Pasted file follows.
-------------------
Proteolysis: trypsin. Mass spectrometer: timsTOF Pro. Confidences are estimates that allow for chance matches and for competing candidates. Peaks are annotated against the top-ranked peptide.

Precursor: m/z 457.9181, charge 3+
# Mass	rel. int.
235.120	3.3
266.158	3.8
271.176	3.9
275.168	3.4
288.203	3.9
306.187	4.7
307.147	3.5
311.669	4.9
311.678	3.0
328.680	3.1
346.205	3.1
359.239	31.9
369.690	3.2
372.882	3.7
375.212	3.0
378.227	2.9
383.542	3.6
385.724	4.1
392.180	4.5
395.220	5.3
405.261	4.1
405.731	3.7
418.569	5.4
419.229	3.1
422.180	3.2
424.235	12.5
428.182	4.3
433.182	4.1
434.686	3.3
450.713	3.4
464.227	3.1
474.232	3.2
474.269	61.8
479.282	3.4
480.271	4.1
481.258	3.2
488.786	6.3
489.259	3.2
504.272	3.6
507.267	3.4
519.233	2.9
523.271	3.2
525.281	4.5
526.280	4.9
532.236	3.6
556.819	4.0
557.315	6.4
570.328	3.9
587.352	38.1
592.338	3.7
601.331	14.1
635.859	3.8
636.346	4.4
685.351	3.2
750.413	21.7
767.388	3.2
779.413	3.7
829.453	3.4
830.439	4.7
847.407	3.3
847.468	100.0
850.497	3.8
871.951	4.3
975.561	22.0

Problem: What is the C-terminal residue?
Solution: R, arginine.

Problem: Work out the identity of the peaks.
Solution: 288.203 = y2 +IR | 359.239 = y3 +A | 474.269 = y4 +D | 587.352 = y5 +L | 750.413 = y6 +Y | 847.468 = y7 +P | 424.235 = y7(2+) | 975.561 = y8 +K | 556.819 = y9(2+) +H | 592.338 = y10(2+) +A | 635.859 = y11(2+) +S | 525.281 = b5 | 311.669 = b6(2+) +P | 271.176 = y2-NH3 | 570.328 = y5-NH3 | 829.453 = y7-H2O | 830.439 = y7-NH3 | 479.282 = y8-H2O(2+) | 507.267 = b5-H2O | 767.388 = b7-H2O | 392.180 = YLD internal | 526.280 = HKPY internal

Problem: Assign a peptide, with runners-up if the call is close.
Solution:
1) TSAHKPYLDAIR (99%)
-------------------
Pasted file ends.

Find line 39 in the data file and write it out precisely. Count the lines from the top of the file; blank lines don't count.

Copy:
481.258	3.2